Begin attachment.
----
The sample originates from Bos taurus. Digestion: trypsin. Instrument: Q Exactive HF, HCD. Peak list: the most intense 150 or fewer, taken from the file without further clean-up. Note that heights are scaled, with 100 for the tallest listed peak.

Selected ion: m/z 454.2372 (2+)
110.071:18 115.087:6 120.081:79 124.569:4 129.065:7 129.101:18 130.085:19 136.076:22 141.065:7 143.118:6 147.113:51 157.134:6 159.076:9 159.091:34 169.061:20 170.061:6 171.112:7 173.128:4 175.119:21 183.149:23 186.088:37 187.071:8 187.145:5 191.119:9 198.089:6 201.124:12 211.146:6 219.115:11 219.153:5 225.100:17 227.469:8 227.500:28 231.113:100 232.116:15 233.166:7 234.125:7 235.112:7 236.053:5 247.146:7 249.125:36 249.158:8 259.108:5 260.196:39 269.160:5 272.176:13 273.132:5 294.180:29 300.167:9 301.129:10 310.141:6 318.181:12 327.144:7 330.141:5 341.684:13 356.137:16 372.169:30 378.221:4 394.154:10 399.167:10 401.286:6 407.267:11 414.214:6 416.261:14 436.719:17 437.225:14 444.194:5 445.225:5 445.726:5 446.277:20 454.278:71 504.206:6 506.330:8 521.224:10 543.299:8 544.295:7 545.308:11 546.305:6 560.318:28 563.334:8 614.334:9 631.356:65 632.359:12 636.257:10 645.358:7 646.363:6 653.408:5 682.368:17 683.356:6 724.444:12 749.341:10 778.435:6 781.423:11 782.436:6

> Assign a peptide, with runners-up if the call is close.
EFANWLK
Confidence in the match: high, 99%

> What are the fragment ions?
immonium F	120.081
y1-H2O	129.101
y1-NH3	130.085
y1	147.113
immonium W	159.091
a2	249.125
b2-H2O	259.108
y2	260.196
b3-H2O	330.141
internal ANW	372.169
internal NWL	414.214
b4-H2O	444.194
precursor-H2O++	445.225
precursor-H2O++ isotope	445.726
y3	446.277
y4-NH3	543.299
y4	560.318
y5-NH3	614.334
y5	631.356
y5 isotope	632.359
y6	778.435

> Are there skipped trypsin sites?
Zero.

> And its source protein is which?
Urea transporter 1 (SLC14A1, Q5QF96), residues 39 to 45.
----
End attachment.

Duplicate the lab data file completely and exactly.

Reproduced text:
The sample originates from Bos taurus. Digestion: trypsin. Instrument: Q Exactive HF, HCD. Peak list: the most intense 150 or fewer, taken from the file without further clean-up. Note that heights are scaled, with 100 for the tallest listed peak.

Selected ion: m/z 454.2372 (2+)
110.071:18 115.087:6 120.081:79 124.569:4 129.065:7 129.101:18 130.085:19 136.076:22 141.065:7 143.118:6 147.113:51 157.134:6 159.076:9 159.091:34 169.061:20 170.061:6 171.112:7 173.128:4 175.119:21 183.149:23 186.088:37 187.071:8 187.145:5 191.119:9 198.089:6 201.124:12 211.146:6 219.115:11 219.153:5 225.100:17 227.469:8 227.500:28 231.113:100 232.116:15 233.166:7 234.125:7 235.112:7 236.053:5 247.146:7 249.125:36 249.158:8 259.108:5 260.196:39 269.160:5 272.176:13 273.132:5 294.180:29 300.167:9 301.129:10 310.141:6 318.181:12 327.144:7 330.141:5 341.684:13 356.137:16 372.169:30 378.221:4 394.154:10 399.167:10 401.286:6 407.267:11 414.214:6 416.261:14 436.719:17 437.225:14 444.194:5 445.225:5 445.726:5 446.277:20 454.278:71 504.206:6 506.330:8 521.224:10 543.299:8 544.295:7 545.308:11 546.305:6 560.318:28 563.334:8 614.334:9 631.356:65 632.359:12 636.257:10 645.358:7 646.363:6 653.408:5 682.368:17 683.356:6 724.444:12 749.341:10 778.435:6 781.423:11 782.436:6

> Assign a peptide, with runners-up if the call is close.
EFANWLK
Confidence in the match: high, 99%

> What are the fragment ions?
immonium F	120.081
y1-H2O	129.101
y1-NH3	130.085
y1	147.113
immonium W	159.091
a2	249.125
b2-H2O	259.108
y2	260.196
b3-H2O	330.141
internal ANW	372.169
internal NWL	414.214
b4-H2O	444.194
precursor-H2O++	445.225
precursor-H2O++ isotope	445.726
y3	446.277
y4-NH3	543.299
y4	560.318
y5-NH3	614.334
y5	631.356
y5 isotope	632.359
y6	778.435

> Are there skipped trypsin sites?
Zero.

> And its source protein is which?
Urea transporter 1 (SLC14A1, Q5QF96), residues 39 to 45.